Sunday, June 2nd, 2013 – God Created the World Good, Not Perfect – A Sermon Series on Natural Disasters

Today is the beginning of our sermon series on God, the Bible, and natural disasters. It’s timely in light of last week and this weekend. But not just this past weekend, the past many years as well. From fires in California to Hurricane Katrina and Sandy, to earthquakes in China and Haiti, to tsunamis in the Southeast Asia, and flooding and tornados in the Midwest, many of us are familiar with the devastating affects that nature can have on all of creation, not just humanity.

Natural disasters are not a recent development in the earth’s history. They have been around for a long time. Natural disasters are present even in our scriptures. There is the flood story, many famines and plagues, and much of Job’s suffering was caused by natural disasters.

In light of this, it seems like an appropriate time to wrestle with the difficult questions that so many are asking: how is God involved in all of this? Is God involved in any of this? Is God controlling the winds and the rains to intentionally cause destruction? Or is God sitting back watching it all happen? Why didn’t God create a world without natural disasters?

Now, every once in a while, I’ll come across a bumper sticker that says “God is in control.” Now, I think it is important to ask what it means to say that? What kind of control? Absolute control? Can I let go of the steering wheel? After a natural disaster, it is not uncommon for someone to proclaim that this was God’s punishment on that community. After Katrina hit New Orleans, Pat Robertson declared that Hurricane Katrina was God’s punishment on America for its abortion policies. Is this what is going on in natural disasters? Is that the kind of control God is in – is God punishing us? If so, what does that say about God? Or are natural disasters not so much sent down by God, but can they be the results of human behavior? Is the severity of the recent storms part of global warming?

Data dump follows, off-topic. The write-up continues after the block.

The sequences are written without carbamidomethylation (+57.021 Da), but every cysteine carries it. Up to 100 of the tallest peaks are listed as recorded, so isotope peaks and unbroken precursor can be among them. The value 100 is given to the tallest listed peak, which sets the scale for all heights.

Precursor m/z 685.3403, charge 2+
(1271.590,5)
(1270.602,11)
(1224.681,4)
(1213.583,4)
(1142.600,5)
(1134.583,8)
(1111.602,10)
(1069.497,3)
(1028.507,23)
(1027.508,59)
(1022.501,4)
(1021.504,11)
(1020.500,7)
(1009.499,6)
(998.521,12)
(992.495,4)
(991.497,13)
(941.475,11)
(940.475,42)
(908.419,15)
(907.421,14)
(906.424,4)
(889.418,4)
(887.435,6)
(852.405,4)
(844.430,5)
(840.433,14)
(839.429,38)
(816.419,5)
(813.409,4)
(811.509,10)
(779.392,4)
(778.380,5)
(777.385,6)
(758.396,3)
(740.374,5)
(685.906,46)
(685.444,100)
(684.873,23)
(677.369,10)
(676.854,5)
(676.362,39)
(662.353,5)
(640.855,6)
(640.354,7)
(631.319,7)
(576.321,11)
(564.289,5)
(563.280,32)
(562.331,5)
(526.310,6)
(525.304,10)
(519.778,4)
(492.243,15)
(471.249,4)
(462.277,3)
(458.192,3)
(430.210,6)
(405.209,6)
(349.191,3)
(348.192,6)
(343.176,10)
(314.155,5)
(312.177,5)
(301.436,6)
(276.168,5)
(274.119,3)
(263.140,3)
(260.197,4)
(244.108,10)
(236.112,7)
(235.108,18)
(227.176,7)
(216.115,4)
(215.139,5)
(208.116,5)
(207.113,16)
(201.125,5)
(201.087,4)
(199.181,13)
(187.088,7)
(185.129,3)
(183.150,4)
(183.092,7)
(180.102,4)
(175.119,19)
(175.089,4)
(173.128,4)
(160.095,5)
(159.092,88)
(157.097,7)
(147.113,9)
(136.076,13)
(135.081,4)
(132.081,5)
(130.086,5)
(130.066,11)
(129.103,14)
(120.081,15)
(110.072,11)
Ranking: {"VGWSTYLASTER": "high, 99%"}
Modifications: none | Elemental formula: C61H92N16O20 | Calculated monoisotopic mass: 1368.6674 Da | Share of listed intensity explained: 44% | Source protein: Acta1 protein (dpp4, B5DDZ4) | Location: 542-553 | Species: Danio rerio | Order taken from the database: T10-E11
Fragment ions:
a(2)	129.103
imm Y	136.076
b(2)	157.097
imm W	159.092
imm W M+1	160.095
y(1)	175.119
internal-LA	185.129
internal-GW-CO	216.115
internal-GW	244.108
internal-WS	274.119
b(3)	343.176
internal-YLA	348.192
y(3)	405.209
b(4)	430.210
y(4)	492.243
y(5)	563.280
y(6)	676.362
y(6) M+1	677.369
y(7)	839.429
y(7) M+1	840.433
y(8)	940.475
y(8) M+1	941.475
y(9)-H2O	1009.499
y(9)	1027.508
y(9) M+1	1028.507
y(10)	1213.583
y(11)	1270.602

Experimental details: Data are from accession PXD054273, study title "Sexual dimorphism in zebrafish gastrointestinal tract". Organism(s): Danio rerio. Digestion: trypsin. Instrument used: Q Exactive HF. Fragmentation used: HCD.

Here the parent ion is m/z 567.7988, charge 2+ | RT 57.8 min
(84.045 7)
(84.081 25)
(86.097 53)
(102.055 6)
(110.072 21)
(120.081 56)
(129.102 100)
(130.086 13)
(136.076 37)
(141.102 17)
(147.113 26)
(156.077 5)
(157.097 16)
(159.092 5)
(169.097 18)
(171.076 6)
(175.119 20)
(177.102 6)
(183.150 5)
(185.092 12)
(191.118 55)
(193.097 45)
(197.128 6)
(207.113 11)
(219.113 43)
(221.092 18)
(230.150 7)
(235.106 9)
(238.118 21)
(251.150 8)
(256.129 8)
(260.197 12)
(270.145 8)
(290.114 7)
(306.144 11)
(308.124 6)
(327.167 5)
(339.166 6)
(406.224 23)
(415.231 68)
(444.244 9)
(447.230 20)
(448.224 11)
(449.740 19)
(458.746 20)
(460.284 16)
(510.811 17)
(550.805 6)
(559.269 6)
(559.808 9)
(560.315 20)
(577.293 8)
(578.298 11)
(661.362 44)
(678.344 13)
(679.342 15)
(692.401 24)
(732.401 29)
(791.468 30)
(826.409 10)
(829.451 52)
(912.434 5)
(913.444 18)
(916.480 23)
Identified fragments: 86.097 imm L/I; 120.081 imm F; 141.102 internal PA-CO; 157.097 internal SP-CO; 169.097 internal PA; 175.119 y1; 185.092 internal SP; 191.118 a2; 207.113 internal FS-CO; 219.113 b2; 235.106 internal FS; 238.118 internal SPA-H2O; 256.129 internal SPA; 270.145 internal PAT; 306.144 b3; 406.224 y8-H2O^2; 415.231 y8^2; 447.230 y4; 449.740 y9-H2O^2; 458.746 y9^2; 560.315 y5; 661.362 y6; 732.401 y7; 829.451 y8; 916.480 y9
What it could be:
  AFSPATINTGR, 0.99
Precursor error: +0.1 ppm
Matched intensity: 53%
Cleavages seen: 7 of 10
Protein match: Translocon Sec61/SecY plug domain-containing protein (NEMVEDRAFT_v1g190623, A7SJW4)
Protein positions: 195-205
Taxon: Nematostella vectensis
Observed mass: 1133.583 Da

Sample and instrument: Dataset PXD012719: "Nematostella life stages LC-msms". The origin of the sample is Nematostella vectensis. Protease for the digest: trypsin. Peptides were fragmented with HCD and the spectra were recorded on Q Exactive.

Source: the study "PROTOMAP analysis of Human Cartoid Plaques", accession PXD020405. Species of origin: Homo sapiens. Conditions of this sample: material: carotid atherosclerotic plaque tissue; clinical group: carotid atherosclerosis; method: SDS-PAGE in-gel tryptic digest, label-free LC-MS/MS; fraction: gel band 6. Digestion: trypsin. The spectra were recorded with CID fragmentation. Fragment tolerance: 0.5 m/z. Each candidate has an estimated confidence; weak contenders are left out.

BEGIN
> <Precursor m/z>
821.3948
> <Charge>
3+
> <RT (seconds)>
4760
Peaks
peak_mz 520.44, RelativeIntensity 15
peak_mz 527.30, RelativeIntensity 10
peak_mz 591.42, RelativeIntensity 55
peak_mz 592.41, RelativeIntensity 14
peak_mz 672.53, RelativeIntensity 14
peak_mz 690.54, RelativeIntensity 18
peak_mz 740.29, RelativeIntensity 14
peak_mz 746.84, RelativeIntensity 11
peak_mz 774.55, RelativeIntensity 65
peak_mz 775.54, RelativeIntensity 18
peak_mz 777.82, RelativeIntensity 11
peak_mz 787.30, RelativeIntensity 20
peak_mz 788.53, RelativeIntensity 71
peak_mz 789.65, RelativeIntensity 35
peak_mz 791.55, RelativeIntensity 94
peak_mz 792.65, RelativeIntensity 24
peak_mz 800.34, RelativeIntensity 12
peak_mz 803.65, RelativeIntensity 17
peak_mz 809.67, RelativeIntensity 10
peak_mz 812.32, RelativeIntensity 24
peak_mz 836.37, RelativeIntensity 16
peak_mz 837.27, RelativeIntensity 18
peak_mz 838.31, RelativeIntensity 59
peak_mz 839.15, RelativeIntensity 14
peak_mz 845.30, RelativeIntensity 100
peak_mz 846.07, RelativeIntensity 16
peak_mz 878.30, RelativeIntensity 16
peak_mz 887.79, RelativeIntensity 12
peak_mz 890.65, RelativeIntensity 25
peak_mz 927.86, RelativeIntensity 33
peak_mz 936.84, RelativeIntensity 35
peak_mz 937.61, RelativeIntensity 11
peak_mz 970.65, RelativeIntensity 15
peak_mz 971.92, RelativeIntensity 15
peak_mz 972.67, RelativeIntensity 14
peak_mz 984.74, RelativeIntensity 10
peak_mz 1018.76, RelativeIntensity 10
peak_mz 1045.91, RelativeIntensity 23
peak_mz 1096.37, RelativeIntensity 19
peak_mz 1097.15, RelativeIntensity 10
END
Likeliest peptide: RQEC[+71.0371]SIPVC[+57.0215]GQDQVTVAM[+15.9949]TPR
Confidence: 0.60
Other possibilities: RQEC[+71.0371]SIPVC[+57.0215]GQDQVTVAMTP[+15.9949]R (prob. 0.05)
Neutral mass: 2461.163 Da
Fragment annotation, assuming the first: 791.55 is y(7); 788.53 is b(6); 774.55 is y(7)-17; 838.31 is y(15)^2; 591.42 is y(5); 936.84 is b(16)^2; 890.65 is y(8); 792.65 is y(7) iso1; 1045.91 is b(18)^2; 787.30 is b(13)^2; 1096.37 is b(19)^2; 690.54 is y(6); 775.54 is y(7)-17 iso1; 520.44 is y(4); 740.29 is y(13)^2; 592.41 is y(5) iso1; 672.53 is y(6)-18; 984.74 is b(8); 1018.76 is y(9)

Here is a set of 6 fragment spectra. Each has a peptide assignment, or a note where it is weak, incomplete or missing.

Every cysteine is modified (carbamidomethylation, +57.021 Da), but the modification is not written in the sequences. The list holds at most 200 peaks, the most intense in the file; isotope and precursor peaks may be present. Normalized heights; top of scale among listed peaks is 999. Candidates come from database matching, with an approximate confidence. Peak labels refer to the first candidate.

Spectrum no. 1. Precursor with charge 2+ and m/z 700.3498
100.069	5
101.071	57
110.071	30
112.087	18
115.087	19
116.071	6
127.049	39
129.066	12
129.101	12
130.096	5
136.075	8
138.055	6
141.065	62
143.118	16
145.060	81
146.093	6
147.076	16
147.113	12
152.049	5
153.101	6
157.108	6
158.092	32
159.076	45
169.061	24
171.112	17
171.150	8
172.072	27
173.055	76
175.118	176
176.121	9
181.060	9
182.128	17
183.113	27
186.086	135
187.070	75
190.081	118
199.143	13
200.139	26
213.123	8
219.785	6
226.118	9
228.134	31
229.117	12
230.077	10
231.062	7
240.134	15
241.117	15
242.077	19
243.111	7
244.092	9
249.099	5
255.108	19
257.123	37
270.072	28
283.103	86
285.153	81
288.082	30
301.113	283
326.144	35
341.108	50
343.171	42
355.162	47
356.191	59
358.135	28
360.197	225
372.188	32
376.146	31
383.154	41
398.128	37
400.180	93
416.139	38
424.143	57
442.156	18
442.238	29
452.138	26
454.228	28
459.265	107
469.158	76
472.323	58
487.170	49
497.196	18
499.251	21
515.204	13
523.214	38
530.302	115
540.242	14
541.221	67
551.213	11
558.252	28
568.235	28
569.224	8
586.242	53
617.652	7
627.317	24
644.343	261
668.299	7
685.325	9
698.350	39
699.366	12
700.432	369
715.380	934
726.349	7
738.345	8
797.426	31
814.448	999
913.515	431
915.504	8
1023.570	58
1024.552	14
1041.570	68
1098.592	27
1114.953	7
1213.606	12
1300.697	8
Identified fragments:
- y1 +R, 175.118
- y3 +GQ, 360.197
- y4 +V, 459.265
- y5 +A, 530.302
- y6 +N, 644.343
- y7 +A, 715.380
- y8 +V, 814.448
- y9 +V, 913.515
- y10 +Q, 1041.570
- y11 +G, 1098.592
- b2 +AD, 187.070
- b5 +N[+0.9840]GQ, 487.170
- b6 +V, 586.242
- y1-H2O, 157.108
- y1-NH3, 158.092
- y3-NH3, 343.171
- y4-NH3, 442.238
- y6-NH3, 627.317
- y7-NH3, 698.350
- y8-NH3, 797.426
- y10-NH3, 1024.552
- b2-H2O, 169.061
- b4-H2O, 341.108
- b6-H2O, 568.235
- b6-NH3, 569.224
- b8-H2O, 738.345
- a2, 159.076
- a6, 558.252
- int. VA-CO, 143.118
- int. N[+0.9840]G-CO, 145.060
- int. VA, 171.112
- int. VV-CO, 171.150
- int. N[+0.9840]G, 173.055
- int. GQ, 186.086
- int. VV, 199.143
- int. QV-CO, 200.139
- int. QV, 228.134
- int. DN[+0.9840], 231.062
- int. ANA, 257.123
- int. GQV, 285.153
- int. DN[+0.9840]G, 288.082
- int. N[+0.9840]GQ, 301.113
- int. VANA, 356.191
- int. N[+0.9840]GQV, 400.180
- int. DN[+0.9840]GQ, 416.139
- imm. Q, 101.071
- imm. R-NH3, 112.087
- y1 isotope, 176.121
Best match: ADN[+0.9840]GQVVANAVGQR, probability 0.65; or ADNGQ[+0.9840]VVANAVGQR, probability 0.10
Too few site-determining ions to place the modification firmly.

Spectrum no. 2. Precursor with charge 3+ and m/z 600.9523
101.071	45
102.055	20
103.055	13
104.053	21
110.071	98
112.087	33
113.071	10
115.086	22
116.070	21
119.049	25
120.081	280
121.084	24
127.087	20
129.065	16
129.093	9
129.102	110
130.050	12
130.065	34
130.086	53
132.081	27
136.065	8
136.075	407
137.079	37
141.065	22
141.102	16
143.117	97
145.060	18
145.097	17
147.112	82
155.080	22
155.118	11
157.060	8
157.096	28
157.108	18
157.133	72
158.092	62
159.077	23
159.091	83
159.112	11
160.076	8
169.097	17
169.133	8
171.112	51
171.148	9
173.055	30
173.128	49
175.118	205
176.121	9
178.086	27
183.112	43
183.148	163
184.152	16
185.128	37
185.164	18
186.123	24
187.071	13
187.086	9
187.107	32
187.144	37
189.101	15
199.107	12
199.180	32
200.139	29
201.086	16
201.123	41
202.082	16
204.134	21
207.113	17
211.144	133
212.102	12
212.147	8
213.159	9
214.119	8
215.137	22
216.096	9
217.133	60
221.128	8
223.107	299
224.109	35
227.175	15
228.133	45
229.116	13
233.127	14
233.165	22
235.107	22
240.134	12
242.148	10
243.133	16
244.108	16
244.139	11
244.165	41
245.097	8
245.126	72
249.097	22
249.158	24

One thing I think we can say, and have to say, for certain is this: God cannot be let off the hook. In the least, God created this world with the potential and possibility for natural disasters, and with that, God has a role and responsibility to play. God cannot be 100% innocent. But now we have to explore what kind of role does God have in this? Is God sending down natural disasters as punishment, or is God’s involvement different than that?

I don’t presume to have any answers when it comes to this, but I think we can reflect on this topic together in a way that will be helpful in thinking it through.

As a way of beginning, since natural disasters are directly related to creation, let’s take a look at the creation stories to see if any insight or guidance can be found there. As you hear portions of the creation stories, listen for a word or a phrase that stands out or catches your interest. Take note of any question that comes to mind as you hear portions of the creation stories.

Genesis 1:24-28; 2:4-7,18-21
24And God said, “Let the earth bring forth living creatures of every kind: cattle and creeping things and wild animals of the earth of every kind.” And it was so. 25God made the wild animals of the earth of every kind, and the cattle of every kind, and everything that creeps upon the ground of every kind. And God saw that it was good.

26Then God said, “Let us make humankind in our image, according to our likeness; and let them have dominion over the fish of the sea, and over the birds of the air, and over the cattle, and over all the wild animals of the earth, and over every creeping thing that creeps upon the earth.” 27So God created humankind in his image, in the image of God he created them; male and female he created them. 28God blessed them, and God said to them, “Be fruitful and multiply, and fill the earth and subdue it; and have dominion over the fish of the sea and over the birds of the air and over every living thing that moves upon the earth.”

Chapter 2
4These are the generations of the heavens and the earth when they were created. In the day that the Lord God made the earth and the heavens, 5when no plant of the field was yet in the earth and no herb of the field had yet sprung up—for the Lord God had not caused it to rain upon the earth, and there was no one to till the ground; 6but a stream would rise from the earth, and water the whole face of the ground— 7then the Lord God formed man from the dust of the ground, and breathed into his nostrils the breath of life; and the man became a living being.

18Then the Lord God said, “It is not good that the man should be alone; I will make him a helper as his partner.” 19So out of the ground the Lord God formed every animal of the field and every bird of the air, and brought them to the man to see what he would call them; and whatever the man called every living creature, that was its name. 20The man gave names to all cattle, and to the birds of the air, and to every animal of the field; but for the man there was not found a helper as his partner.

21So the Lord God caused a deep sleep to fall upon the man, and he slept; then he took one of his ribs and closed up its place with flesh. 22And the rib that the Lord God had taken from the man he made into a woman and brought her to the man. 23Then the man said, “This at last is bone of my bones and flesh of my flesh; this one shall be called Woman, for out of Man this one was taken.”